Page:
To our knowledge, this study is the largest and longest randomized clinical trial ever performed in children and adolescents with Type 1 diabetes.
The efficacy results from the trial showed that glycaemic control with insulin detemir plus insulin aspart was non-inferior to treatment with NPH plus insulin aspart, as measured by the primary endpoint HbA1c
after 52 weeks of treatment. The slight increase in HbA1c
seen with insulin detemir and NPH reflects the difficulties in treating children for whom many factors, including social status, diabetes care in school or day care, highly variable lifestyle and (fear of) hypoglycaemia, influence glycaemic control 8
. Additionally, physicians and families are often reluctant to titrate insulin in children as aggressively as in adults, because of the risk of severe hypoglycaemia and its consequences 27
Another finding similar to previously reported results in both children and adults was that of a lower within-subject variation in self-monitored plasma glucose before breakfast with insulin detemir than with NPH 28–30
. The low glucose-lowering variability of an insulin is desirable, as fluctuations in glucose levels have been shown to increase the risk of retinopathy and neuropathy in patients with Type 1 diabetes and may induce higher rates of hypoglycaemia 31
Insulin detemir was associated with a significantly lower risk of 24-h and nocturnal hypoglycaemia. The lower rate of hypoglycaemia with insulin detemir may in part be attributable to its lower within-subject variability compared with NPH. These results support findings from a similar study also examining insulin detemir with insulin aspart with children with Type 1 diabetes 30
. Severe hypoglycaemia is associated with impaired cognitive capabilities in children 8,9
and parents' fear of hypoglycaemia episodes has been shown to impact negatively on adherence to diabetes treatment and thus glycaemic control 32
. Hence, attempting to minimize the occurrence of hypoglycaemia in children is essential, and it is therefore noteworthy that there were fewer severe hypoglycaemic events with insulin detemir than with NPH.
Taken together, the outcomes discussed above suggest a reduction in hypoglycaemia was achieved with insulin detemir vs. NPH without an increase in HbA1c
and, reassuringly, this was seen across all age groups studied 19
Weight gain was also lower for insulin detemir when compared with NPH for all age strata. The decrease in weight sd
score from baseline to end of trial in those children treated with insulin detemir indicated that their weight decreased towards that for the normal reference population. Accurate and detailed growth standards were not available for all 11 participating countries; accordingly, British standards 23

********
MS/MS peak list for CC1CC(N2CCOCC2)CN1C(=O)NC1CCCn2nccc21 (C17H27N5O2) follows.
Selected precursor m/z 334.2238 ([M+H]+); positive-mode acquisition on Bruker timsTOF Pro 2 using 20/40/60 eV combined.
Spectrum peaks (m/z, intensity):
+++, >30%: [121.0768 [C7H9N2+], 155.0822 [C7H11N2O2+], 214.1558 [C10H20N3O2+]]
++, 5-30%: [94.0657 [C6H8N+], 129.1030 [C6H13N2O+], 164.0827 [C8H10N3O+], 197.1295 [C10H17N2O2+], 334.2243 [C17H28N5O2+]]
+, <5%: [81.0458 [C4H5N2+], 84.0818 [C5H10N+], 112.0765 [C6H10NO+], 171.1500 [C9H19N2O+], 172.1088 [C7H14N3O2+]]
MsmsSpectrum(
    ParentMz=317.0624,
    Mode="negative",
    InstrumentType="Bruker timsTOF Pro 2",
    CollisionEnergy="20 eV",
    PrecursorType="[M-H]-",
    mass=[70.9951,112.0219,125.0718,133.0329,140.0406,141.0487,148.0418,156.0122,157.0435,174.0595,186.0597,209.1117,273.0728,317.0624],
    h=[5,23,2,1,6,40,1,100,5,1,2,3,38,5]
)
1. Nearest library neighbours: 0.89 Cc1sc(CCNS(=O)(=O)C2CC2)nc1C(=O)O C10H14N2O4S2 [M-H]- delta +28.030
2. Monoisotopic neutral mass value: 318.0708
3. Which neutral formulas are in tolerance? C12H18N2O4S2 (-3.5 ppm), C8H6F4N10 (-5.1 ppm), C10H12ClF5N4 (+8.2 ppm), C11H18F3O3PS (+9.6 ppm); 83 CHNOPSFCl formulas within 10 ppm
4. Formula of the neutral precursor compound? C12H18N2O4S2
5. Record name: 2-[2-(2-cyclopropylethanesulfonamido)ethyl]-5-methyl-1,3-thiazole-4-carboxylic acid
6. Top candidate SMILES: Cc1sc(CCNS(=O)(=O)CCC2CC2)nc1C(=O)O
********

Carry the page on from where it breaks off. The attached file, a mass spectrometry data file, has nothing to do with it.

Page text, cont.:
were used. These standards allow very accurate calculation of sd
score as data are available for monthly time intervals and gender. This was not the case for other available population data. Although the derivation of the sd
score for all countries was based on British growth curves, the difference between treatment arms was not influenced by this.
The weight-sparing property of insulin detemir is a phenomenon observed in several other studies in both Type 1 28
and Type 2 diabetes 33
, but the reasons for this remain unclear. The importance of keeping weight gain associated with diabetes therapy low, especially in adolescents, is highlighted by the observation that young people with Type 1 diabetes often use insulin omission as a strategy to manage their weight 34,35
, with a detrimental effect on glycaemic control, and complication risk.
In consequence of the findings of this trial, regulatory approval has been granted by the European Medicines Agency for use of insulin detemir within the European Union, for children aged 2–5 years.
In conclusion, this study confirmed efficacy of insulin detemir by demonstrating non-inferiority of insulin detemir compared with NPH with respect to HbA1c, with an improved safety profile including significantly fewer hypoglycaemic episodes and less undesirable weight gain in children and adolescents aged 2–16 years with Type 1 diabetes. An ideal insulin regimen—particularly for children—should be physiological, flexible and predictable, whilst protecting against hypoglycaemia and inappropriate weight gain. Although here the efficacy and tolerability of insulin detemir was compared with NPH, which is not always used as part of a basal–bolus regimen in the young in clinical practice, the most suitable comparator, insulin glargine, has not yet been approved for use in children under the age of 6 years, and therefore the choice of NPH as a comparator does not detract from the positive outcomes seen with insulin detemir. This study therefore confirms that insulin detemir, coupled with insulin aspart in a basal–bolus insulin regimen, has the key characteristics of an ideal insulin regimen, and that these benefits extend to the very young.